Scotland’s grouse shooting season begins today – but the forecast for the season looks mixed, marking the start of the long recovery from a poor season last year.
Despite glorious summer weather, 2018 turned into a washout for the majority of Scottish landowners – more of an Inglorious Twelfth than the usual season.
The grouse shooting season runs for 16 weeks from 12 August to 10 December and attracts visitors from the rest of the UK, Europe and North America. Only surplus birds are shot, so that there is a sustainable supply remaining for future seasons.
Robert Rattray, partner with property firm Galbraith, said: ‘Many grouse moor owners will not be shooting at all this year. Those lucky enough to have a surplus of grouse will likely only be shooting a small number of days, mostly with family members and a core of regular clients.
‘Grouse counts have shown better conditions prevailing in the east of Scotland than the west and in some areas there is a surplus which may enable some shoot days; although in many cases starting slightly later than the traditional 12th of August. The good news is that we are beginning the process of gradual restoration following last year’s wash-out.
‘Despite the fluctuations in terms of shooting, the investment that landowners make in the maintenance of the moorland does not vary. Owning a grouse moor is a long-term commitment – as well as a passion – and owners are prepared to shoulder the significant investment required.’
Scotland’s grouse moors are home to many species of rare birds and other wildlife which benefit from the traditional moorland management carried out year-round. Species such as greenshank, lapwing, curlew and golden plover all benefit from well managed moors.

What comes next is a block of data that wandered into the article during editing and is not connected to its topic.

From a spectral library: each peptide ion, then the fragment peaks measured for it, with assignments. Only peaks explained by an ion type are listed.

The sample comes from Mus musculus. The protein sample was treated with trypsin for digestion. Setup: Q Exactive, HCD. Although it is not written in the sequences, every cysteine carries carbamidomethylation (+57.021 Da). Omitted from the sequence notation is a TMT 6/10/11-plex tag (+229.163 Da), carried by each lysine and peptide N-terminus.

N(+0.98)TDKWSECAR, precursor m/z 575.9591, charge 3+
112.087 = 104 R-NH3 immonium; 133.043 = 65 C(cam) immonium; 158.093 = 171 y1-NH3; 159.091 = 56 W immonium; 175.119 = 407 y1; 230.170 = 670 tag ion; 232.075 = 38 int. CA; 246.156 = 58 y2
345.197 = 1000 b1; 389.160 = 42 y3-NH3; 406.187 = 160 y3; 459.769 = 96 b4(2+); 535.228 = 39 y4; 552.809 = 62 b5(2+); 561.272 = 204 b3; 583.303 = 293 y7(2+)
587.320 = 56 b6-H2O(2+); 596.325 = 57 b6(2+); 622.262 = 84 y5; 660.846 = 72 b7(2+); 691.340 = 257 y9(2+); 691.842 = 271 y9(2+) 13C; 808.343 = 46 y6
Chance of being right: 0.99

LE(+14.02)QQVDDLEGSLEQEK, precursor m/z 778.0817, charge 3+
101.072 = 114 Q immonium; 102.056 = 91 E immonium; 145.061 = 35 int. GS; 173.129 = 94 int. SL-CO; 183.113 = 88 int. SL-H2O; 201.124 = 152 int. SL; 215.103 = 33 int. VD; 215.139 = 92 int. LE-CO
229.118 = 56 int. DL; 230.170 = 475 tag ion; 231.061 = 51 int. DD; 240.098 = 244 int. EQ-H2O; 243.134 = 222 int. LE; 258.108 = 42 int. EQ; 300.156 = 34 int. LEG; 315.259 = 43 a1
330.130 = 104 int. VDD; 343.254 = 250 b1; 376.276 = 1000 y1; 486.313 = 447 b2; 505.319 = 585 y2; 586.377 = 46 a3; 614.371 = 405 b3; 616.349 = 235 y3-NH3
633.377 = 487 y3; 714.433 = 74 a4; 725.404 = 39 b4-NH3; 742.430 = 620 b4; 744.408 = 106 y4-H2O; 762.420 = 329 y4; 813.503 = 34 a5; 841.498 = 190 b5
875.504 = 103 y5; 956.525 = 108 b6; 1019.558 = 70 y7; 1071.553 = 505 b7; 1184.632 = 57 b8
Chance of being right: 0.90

Robert continued: ‘Estates are the principal employers in some rural areas, providing a range of full time and part time jobs and supporting local businesses.
‘Guests coming to an estate to shoot will also spend money in the local shops and pub, and many extend their visit to include golf, whisky tours, sightseeing and other activities. It’s a huge boost to tourism in Scotland.’
The firm has recently rebranded its sporting lets business to Ossian, which, in addition to continuing to be the pre-eminent provider of shooting, stalking and fishing in Scotland, with five decades of experience, is broadening its portfolio to offer Scottish itineraries such as guided wildlife tours, glamping, lobster-potting, heritage visits or munro-bagging. Galbraith’s wide knowledge of Scottish estates offers visitors an authentic Scottish experience, whatever their interests.
The first Ossian guests came to Speyside from the USA earlier this year, enjoyed exclusive use of a private castle, fishing on the river Spey, as well as a series of wildlife & cultural tours, horseback riding and visits to Scottish distilleries and historic sites.
To find out more about Ossian visit www.ossianadventures.com